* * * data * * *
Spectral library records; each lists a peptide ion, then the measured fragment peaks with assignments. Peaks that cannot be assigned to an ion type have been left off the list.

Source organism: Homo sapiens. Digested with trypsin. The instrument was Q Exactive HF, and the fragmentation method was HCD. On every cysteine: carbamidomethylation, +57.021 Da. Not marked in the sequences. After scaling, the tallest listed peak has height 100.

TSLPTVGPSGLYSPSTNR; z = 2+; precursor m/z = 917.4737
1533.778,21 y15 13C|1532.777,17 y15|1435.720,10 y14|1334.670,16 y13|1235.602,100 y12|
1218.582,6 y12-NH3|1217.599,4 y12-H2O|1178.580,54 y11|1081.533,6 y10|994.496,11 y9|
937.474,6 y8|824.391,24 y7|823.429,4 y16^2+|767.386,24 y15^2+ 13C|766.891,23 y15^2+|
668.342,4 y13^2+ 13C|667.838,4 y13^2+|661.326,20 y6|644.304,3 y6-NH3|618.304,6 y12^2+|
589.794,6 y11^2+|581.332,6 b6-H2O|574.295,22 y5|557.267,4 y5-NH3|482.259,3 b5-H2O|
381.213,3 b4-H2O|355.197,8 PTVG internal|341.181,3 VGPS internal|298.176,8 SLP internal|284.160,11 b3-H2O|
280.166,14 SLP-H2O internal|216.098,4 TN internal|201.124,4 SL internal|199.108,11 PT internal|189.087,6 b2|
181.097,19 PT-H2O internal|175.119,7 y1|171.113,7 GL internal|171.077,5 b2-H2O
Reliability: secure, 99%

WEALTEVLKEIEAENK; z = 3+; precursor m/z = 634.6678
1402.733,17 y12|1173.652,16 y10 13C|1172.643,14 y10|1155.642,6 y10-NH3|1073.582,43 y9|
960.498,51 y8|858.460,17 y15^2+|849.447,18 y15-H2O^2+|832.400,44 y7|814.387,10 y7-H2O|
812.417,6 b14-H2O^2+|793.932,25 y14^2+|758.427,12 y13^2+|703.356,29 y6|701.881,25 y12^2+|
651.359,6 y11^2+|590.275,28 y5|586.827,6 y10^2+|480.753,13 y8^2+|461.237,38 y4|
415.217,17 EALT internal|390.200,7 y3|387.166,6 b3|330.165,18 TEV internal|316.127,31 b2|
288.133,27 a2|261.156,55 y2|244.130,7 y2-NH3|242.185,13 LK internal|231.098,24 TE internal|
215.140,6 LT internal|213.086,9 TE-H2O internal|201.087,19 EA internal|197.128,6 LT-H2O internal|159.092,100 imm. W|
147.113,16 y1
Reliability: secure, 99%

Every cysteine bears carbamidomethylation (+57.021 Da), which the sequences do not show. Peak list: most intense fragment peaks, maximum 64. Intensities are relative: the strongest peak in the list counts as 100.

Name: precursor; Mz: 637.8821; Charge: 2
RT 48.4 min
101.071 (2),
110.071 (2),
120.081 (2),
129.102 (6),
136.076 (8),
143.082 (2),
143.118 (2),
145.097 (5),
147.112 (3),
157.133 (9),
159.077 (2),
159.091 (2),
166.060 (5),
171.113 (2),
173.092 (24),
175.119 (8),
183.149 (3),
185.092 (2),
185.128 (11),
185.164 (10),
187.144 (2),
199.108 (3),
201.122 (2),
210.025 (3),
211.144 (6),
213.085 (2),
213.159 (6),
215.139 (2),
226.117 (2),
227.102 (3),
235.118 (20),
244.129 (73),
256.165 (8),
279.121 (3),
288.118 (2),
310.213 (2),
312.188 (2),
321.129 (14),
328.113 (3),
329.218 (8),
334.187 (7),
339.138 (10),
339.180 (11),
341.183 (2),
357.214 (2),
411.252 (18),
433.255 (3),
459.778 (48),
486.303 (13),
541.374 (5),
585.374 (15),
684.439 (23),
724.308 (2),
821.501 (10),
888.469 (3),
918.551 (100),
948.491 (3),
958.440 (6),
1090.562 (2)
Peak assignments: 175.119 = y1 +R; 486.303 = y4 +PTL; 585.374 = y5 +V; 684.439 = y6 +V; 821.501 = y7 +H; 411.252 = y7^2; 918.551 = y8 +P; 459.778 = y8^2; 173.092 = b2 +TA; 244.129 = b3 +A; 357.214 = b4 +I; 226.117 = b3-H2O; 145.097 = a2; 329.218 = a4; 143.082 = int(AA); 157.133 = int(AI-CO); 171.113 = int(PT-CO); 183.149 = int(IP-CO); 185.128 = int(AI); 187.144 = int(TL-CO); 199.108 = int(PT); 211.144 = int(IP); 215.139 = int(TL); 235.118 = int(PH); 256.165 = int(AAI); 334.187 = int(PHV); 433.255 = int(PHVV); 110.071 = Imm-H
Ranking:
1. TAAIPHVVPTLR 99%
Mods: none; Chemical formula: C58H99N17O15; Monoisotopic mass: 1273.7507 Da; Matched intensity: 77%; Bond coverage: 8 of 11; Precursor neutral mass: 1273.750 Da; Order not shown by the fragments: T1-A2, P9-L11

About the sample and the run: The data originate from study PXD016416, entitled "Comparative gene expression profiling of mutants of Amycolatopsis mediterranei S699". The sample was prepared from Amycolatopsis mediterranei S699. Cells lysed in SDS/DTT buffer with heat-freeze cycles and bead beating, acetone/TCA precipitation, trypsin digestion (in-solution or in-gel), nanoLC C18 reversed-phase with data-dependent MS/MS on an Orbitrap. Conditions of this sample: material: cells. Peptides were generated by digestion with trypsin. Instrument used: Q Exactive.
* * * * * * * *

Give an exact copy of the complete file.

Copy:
Spectral library records; each lists a peptide ion, then the measured fragment peaks with assignments. Peaks that cannot be assigned to an ion type have been left off the list.

Source organism: Homo sapiens. Digested with trypsin. The instrument was Q Exactive HF, and the fragmentation method was HCD. On every cysteine: carbamidomethylation, +57.021 Da. Not marked in the sequences. After scaling, the tallest listed peak has height 100.

TSLPTVGPSGLYSPSTNR; z = 2+; precursor m/z = 917.4737
1533.778,21 y15 13C|1532.777,17 y15|1435.720,10 y14|1334.670,16 y13|1235.602,100 y12|
1218.582,6 y12-NH3|1217.599,4 y12-H2O|1178.580,54 y11|1081.533,6 y10|994.496,11 y9|
937.474,6 y8|824.391,24 y7|823.429,4 y16^2+|767.386,24 y15^2+ 13C|766.891,23 y15^2+|
668.342,4 y13^2+ 13C|667.838,4 y13^2+|661.326,20 y6|644.304,3 y6-NH3|618.304,6 y12^2+|
589.794,6 y11^2+|581.332,6 b6-H2O|574.295,22 y5|557.267,4 y5-NH3|482.259,3 b5-H2O|
381.213,3 b4-H2O|355.197,8 PTVG internal|341.181,3 VGPS internal|298.176,8 SLP internal|284.160,11 b3-H2O|
280.166,14 SLP-H2O internal|216.098,4 TN internal|201.124,4 SL internal|199.108,11 PT internal|189.087,6 b2|
181.097,19 PT-H2O internal|175.119,7 y1|171.113,7 GL internal|171.077,5 b2-H2O
Reliability: secure, 99%

WEALTEVLKEIEAENK; z = 3+; precursor m/z = 634.6678
1402.733,17 y12|1173.652,16 y10 13C|1172.643,14 y10|1155.642,6 y10-NH3|1073.582,43 y9|
960.498,51 y8|858.460,17 y15^2+|849.447,18 y15-H2O^2+|832.400,44 y7|814.387,10 y7-H2O|
812.417,6 b14-H2O^2+|793.932,25 y14^2+|758.427,12 y13^2+|703.356,29 y6|701.881,25 y12^2+|
651.359,6 y11^2+|590.275,28 y5|586.827,6 y10^2+|480.753,13 y8^2+|461.237,38 y4|
415.217,17 EALT internal|390.200,7 y3|387.166,6 b3|330.165,18 TEV internal|316.127,31 b2|
288.133,27 a2|261.156,55 y2|244.130,7 y2-NH3|242.185,13 LK internal|231.098,24 TE internal|
215.140,6 LT internal|213.086,9 TE-H2O internal|201.087,19 EA internal|197.128,6 LT-H2O internal|159.092,100 imm. W|
147.113,16 y1
Reliability: secure, 99%

Every cysteine bears carbamidomethylation (+57.021 Da), which the sequences do not show. Peak list: most intense fragment peaks, maximum 64. Intensities are relative: the strongest peak in the list counts as 100.

Name: precursor; Mz: 637.8821; Charge: 2
RT 48.4 min
101.071 (2),
110.071 (2),
120.081 (2),
129.102 (6),
136.076 (8),
143.082 (2),
143.118 (2),
145.097 (5),
147.112 (3),
157.133 (9),
159.077 (2),
159.091 (2),
166.060 (5),
171.113 (2),
173.092 (24),
175.119 (8),
183.149 (3),
185.092 (2),
185.128 (11),
185.164 (10),
187.144 (2),
199.108 (3),
201.122 (2),
210.025 (3),
211.144 (6),
213.085 (2),
213.159 (6),
215.139 (2),
226.117 (2),
227.102 (3),
235.118 (20),
244.129 (73),
256.165 (8),
279.121 (3),
288.118 (2),
310.213 (2),
312.188 (2),
321.129 (14),
328.113 (3),
329.218 (8),
334.187 (7),
339.138 (10),
339.180 (11),
341.183 (2),
357.214 (2),
411.252 (18),
433.255 (3),
459.778 (48),
486.303 (13),
541.374 (5),
585.374 (15),
684.439 (23),
724.308 (2),
821.501 (10),
888.469 (3),
918.551 (100),
948.491 (3),
958.440 (6),
1090.562 (2)
Peak assignments: 175.119 = y1 +R; 486.303 = y4 +PTL; 585.374 = y5 +V; 684.439 = y6 +V; 821.501 = y7 +H; 411.252 = y7^2; 918.551 = y8 +P; 459.778 = y8^2; 173.092 = b2 +TA; 244.129 = b3 +A; 357.214 = b4 +I; 226.117 = b3-H2O; 145.097 = a2; 329.218 = a4; 143.082 = int(AA); 157.133 = int(AI-CO); 171.113 = int(PT-CO); 183.149 = int(IP-CO); 185.128 = int(AI); 187.144 = int(TL-CO); 199.108 = int(PT); 211.144 = int(IP); 215.139 = int(TL); 235.118 = int(PH); 256.165 = int(AAI); 334.187 = int(PHV); 433.255 = int(PHVV); 110.071 = Imm-H
Ranking:
1. TAAIPHVVPTLR 99%
Mods: none; Chemical formula: C58H99N17O15; Monoisotopic mass: 1273.7507 Da; Matched intensity: 77%; Bond coverage: 8 of 11; Precursor neutral mass: 1273.750 Da; Order not shown by the fragments: T1-A2, P9-L11

About the sample and the run: The data originate from study PXD016416, entitled "Comparative gene expression profiling of mutants of Amycolatopsis mediterranei S699". The sample was prepared from Amycolatopsis mediterranei S699. Cells lysed in SDS/DTT buffer with heat-freeze cycles and bead beating, acetone/TCA precipitation, trypsin digestion (in-solution or in-gel), nanoLC C18 reversed-phase with data-dependent MS/MS on an Orbitrap. Conditions of this sample: material: cells. Peptides were generated by digestion with trypsin. Instrument used: Q Exactive.